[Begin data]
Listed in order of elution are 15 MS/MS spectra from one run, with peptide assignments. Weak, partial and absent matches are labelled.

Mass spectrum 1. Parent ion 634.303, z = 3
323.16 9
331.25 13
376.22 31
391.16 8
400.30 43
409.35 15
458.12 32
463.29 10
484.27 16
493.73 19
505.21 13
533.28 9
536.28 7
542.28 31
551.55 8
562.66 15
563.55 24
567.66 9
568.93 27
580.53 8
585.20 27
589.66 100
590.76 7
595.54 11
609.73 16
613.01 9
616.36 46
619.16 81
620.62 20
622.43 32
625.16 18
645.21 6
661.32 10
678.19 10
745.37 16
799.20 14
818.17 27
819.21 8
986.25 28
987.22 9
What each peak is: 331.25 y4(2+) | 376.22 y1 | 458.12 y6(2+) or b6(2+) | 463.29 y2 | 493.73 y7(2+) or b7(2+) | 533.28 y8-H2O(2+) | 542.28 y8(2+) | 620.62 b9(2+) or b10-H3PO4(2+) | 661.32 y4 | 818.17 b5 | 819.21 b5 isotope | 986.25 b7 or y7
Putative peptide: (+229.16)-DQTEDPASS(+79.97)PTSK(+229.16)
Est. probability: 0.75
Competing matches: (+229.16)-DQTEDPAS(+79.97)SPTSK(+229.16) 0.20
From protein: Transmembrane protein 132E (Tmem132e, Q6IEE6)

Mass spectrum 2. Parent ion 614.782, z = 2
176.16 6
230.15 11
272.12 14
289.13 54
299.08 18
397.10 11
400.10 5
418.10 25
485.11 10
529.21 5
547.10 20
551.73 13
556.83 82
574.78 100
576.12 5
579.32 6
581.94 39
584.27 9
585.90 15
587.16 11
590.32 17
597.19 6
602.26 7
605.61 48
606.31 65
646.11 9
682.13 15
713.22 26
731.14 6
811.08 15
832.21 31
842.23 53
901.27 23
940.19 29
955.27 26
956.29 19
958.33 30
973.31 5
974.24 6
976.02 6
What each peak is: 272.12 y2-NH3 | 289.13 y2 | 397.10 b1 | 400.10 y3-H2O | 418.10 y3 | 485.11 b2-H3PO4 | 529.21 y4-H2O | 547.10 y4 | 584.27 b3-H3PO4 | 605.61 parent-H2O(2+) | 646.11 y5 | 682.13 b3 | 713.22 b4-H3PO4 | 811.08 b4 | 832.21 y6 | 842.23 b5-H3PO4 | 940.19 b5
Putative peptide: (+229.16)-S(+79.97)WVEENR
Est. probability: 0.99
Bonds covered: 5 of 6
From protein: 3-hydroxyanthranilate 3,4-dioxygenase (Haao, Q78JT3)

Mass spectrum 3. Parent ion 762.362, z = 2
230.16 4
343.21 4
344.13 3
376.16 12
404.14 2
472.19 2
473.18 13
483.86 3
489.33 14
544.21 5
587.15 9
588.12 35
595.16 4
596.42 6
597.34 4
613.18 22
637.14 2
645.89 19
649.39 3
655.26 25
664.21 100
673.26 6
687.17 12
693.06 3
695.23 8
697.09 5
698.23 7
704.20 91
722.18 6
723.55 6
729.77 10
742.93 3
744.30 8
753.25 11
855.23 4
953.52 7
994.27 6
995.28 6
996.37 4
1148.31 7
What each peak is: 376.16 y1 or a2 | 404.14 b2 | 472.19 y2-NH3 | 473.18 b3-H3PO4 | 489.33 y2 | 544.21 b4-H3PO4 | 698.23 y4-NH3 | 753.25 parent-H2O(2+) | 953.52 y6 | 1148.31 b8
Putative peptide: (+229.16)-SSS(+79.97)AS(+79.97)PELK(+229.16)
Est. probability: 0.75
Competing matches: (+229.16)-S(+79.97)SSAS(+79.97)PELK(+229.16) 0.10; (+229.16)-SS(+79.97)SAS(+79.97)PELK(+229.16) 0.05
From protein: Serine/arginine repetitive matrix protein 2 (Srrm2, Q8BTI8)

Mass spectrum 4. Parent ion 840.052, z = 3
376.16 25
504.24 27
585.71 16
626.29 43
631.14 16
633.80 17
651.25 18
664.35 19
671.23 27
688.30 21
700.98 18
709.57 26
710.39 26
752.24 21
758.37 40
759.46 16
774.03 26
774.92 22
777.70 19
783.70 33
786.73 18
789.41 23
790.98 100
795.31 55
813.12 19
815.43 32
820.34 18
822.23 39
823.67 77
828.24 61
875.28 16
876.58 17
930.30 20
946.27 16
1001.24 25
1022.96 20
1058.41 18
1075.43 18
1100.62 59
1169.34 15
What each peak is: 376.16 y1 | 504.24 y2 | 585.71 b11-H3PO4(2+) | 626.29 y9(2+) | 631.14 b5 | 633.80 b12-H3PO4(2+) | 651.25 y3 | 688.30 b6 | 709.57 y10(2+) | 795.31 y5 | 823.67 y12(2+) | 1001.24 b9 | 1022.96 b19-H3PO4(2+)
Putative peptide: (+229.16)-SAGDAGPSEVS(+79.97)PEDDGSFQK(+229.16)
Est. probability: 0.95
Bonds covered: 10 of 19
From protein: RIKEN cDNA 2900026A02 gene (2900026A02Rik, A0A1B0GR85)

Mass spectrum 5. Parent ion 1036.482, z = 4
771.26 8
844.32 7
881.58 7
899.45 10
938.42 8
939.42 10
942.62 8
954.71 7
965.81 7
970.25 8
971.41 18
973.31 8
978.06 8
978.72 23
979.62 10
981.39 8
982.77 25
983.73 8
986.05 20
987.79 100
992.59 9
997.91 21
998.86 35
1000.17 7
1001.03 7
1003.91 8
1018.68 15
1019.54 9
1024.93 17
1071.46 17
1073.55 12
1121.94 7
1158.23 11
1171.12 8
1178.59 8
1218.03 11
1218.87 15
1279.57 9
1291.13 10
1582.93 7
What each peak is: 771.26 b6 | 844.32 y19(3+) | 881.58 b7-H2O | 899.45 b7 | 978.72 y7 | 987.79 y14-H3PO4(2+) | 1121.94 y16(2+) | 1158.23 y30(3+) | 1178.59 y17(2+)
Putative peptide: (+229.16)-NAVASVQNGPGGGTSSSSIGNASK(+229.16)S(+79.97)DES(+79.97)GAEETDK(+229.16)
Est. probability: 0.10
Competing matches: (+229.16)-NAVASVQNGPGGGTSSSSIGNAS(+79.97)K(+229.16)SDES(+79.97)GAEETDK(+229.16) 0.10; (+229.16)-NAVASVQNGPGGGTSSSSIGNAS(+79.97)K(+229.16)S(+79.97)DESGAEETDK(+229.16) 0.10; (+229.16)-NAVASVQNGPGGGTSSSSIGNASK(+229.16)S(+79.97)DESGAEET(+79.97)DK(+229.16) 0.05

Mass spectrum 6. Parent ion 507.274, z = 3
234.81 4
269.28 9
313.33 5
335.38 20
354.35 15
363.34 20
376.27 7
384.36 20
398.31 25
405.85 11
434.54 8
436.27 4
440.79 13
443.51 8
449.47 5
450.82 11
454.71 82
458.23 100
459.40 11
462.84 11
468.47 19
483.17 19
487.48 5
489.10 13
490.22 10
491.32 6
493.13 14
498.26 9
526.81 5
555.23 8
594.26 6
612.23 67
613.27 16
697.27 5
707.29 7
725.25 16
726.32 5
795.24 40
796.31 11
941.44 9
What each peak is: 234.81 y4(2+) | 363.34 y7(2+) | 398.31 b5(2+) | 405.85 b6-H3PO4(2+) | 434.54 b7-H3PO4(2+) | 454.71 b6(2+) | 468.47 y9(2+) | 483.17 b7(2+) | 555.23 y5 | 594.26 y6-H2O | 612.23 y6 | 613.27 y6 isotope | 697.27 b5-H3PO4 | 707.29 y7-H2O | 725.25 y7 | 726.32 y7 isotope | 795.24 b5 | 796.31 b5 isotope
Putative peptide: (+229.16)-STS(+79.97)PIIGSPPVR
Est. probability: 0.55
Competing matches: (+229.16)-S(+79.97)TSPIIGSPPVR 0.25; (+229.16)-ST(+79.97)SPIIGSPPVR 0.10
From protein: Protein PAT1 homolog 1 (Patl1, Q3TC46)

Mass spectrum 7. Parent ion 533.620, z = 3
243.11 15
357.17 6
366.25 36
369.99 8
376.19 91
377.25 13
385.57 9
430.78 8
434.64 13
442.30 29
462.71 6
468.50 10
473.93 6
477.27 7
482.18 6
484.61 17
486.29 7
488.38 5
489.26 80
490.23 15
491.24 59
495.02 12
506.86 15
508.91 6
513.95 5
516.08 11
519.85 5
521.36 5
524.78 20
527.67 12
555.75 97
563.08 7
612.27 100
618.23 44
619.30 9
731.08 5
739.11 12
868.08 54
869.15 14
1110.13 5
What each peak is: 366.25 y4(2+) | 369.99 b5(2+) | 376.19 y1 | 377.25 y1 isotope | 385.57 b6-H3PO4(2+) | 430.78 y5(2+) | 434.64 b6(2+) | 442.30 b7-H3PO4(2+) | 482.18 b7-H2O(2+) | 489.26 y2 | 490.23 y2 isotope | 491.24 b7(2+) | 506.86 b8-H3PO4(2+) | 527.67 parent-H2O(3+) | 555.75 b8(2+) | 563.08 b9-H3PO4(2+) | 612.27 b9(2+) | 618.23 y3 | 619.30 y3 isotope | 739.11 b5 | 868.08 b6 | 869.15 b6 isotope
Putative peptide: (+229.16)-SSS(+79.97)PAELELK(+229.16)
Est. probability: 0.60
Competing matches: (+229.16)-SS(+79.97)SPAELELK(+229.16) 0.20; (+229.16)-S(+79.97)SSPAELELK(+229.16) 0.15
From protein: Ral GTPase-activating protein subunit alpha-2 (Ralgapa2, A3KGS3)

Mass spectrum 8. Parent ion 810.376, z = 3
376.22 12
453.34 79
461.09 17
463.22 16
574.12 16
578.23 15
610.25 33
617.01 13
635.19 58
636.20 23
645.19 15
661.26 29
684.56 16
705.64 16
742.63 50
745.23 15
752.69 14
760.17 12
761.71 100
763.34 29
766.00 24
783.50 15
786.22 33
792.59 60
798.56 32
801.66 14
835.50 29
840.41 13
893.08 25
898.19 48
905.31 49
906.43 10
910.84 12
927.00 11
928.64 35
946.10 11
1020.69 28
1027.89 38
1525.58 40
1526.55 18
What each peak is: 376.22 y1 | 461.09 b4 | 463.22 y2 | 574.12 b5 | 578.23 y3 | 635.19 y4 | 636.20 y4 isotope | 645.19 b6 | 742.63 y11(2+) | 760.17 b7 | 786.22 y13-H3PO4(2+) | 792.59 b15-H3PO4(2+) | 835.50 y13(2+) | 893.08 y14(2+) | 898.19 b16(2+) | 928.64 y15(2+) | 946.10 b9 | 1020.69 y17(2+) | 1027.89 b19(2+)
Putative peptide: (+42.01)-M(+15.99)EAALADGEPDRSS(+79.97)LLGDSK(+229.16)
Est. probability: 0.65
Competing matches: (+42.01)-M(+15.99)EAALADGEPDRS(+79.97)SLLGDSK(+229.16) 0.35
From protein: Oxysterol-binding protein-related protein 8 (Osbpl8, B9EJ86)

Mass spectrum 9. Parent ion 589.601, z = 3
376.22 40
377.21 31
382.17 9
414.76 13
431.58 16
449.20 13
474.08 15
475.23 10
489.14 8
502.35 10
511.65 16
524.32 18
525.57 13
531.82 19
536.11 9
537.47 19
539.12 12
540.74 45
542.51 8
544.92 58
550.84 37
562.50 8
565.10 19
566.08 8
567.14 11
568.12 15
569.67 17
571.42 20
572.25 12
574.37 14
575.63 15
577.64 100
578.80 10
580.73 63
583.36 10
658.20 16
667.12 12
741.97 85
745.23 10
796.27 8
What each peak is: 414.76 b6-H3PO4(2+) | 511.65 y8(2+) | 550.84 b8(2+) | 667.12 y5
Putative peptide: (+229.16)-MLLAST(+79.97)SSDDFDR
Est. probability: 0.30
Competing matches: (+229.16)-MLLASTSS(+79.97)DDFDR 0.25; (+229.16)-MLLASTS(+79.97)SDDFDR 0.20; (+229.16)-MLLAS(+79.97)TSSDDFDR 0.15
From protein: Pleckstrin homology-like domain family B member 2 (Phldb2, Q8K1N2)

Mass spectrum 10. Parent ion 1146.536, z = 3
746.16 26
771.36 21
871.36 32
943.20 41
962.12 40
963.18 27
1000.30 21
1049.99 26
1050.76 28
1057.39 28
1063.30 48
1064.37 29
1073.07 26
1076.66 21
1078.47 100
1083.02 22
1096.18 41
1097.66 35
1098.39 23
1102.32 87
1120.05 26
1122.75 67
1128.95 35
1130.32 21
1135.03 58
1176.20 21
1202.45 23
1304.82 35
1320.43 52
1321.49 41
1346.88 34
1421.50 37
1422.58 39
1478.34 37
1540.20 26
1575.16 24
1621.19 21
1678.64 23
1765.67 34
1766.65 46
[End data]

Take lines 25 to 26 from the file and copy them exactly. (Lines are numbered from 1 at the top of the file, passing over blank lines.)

590.76 7
595.54 11